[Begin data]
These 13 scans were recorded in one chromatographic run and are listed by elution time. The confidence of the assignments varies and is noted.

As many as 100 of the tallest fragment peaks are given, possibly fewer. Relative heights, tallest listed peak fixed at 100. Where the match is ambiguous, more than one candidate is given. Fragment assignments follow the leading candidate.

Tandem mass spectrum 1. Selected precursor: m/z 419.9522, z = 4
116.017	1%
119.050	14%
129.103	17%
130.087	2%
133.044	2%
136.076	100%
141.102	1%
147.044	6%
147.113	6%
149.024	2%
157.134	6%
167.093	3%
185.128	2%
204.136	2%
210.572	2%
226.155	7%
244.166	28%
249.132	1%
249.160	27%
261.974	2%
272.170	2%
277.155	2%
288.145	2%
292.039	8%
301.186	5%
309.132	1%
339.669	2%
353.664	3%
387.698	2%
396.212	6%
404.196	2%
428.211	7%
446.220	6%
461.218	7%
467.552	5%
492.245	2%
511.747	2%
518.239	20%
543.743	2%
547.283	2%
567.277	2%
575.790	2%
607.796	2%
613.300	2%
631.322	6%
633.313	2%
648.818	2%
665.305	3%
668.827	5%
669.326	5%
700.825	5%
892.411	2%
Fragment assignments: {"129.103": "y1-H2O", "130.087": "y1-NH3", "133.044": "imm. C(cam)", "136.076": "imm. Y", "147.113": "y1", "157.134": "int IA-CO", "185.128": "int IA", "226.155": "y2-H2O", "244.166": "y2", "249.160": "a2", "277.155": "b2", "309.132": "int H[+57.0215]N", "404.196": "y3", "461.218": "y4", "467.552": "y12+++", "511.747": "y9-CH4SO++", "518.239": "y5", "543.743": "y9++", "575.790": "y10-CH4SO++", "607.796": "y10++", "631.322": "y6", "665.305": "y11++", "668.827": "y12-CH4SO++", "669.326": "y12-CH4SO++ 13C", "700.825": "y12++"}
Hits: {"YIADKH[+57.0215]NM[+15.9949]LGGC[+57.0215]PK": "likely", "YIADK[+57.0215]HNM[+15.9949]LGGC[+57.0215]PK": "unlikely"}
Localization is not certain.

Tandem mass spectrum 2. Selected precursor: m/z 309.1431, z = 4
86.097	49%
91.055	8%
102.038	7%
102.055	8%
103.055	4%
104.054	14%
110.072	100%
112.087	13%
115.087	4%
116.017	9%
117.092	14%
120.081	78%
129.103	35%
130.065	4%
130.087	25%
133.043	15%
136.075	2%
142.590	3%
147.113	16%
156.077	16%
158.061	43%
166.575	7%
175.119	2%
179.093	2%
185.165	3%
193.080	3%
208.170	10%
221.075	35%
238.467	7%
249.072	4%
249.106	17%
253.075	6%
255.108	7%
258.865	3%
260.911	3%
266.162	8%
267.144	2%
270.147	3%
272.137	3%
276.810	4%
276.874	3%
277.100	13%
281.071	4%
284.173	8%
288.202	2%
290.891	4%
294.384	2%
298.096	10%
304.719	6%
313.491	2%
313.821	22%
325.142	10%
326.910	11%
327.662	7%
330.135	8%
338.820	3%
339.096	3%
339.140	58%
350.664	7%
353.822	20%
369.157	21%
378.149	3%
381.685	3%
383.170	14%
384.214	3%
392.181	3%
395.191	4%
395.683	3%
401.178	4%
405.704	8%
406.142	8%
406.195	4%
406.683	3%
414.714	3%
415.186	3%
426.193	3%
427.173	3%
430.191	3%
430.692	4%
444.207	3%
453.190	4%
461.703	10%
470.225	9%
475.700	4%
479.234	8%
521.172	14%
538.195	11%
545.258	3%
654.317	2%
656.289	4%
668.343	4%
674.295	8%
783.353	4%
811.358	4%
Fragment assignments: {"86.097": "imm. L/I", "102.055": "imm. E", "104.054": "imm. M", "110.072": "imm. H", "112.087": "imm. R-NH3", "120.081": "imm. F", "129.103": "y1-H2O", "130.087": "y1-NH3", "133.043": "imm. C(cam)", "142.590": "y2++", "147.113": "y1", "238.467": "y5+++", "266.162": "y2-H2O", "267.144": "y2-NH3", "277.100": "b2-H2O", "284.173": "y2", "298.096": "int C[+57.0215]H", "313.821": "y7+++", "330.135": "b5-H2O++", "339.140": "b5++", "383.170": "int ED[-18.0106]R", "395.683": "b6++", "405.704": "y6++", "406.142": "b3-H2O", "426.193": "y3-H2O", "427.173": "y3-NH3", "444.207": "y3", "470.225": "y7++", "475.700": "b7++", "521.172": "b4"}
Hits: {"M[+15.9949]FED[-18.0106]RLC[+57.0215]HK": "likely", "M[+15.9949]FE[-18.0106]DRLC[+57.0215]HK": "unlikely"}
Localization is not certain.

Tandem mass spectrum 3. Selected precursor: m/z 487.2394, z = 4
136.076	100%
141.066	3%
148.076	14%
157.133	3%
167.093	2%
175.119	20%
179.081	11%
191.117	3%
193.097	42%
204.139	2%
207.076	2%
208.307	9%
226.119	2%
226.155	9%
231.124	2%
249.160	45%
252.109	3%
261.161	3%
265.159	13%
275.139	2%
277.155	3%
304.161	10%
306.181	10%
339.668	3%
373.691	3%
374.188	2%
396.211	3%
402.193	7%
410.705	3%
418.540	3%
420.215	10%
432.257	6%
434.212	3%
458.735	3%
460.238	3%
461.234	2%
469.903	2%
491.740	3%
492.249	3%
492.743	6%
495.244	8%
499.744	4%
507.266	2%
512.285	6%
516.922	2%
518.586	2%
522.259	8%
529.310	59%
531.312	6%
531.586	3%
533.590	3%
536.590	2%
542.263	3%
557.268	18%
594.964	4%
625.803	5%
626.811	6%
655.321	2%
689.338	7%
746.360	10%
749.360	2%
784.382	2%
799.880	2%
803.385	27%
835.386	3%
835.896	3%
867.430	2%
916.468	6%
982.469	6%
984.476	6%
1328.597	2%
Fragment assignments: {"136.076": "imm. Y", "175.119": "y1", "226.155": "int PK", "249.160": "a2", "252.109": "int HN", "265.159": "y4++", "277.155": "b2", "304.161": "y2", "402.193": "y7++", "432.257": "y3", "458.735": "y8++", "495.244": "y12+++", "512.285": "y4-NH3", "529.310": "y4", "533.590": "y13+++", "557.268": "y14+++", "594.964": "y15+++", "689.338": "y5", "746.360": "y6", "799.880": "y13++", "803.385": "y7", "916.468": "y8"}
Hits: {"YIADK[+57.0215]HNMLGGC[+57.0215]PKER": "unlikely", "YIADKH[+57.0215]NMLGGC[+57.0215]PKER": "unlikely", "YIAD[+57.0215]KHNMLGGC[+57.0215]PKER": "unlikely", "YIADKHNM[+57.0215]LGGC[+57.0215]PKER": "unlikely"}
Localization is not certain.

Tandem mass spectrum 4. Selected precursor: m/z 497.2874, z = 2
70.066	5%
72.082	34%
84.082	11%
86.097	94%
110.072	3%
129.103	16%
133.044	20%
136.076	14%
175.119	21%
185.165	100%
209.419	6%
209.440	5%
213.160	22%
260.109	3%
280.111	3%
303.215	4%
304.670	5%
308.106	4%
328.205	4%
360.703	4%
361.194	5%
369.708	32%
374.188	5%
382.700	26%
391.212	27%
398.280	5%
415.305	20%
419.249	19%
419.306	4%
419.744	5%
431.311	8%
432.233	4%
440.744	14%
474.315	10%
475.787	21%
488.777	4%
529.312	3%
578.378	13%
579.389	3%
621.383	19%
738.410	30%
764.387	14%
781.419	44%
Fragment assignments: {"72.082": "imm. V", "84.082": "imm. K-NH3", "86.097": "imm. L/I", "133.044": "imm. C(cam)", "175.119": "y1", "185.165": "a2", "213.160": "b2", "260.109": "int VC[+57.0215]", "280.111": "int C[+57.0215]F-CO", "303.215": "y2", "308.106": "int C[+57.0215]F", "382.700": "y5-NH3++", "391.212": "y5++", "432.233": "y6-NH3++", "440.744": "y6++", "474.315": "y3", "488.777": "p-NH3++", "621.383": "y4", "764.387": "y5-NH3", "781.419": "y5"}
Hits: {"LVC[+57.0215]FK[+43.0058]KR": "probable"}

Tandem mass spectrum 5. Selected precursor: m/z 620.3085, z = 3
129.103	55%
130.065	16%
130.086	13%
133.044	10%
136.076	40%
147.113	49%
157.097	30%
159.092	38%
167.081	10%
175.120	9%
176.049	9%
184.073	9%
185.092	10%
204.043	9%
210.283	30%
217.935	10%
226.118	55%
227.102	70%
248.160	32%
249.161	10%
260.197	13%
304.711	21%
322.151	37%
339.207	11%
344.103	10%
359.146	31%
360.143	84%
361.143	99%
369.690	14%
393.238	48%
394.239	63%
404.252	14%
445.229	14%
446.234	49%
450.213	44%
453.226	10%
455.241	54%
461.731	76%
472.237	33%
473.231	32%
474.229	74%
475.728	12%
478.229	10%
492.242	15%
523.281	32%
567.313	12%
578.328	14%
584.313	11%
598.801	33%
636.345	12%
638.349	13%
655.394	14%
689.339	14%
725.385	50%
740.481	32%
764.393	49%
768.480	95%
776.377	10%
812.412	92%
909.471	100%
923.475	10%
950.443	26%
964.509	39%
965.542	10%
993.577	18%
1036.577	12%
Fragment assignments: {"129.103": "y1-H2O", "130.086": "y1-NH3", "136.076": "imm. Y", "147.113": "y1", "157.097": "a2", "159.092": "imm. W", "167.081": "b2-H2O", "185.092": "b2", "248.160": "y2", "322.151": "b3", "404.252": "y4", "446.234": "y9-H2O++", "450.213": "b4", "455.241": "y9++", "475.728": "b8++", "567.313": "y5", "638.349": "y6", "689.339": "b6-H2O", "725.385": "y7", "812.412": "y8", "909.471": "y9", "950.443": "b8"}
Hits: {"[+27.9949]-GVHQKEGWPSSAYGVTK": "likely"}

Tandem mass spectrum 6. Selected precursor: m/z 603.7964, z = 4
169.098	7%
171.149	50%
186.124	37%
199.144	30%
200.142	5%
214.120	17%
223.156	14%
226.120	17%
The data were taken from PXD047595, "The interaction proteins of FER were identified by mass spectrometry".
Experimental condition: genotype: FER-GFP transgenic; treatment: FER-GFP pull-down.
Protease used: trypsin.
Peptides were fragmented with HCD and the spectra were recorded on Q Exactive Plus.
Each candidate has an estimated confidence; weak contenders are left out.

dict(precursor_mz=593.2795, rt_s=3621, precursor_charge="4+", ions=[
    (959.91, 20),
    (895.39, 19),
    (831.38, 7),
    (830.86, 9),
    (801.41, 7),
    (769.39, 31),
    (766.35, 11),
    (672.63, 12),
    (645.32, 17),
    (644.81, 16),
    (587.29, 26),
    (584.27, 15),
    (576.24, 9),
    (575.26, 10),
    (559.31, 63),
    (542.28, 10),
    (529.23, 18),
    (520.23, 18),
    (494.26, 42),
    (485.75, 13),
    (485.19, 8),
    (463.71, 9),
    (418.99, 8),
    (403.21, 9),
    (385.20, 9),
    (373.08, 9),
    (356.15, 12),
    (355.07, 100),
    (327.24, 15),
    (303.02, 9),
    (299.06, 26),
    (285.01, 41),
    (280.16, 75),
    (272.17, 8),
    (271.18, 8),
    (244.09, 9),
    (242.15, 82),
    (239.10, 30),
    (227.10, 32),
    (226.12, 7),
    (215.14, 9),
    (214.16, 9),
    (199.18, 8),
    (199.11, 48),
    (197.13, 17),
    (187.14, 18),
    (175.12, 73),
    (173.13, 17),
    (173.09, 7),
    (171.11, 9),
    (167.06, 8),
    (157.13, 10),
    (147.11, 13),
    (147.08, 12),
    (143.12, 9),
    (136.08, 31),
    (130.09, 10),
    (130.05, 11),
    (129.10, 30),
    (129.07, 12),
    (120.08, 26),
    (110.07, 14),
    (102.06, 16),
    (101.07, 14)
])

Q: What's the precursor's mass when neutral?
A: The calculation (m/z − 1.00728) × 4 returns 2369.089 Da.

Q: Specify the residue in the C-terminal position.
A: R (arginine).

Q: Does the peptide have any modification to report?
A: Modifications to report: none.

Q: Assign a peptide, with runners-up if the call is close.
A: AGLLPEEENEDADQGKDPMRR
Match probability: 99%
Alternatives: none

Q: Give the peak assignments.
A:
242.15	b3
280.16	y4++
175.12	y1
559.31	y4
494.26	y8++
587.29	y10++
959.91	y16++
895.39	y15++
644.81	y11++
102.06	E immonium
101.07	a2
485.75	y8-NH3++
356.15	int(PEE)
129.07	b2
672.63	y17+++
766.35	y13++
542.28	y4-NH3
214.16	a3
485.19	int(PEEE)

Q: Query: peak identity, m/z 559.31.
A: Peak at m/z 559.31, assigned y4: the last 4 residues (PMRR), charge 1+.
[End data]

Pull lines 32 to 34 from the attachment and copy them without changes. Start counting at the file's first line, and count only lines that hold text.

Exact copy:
387.698	2%
396.212	6%
404.196	2%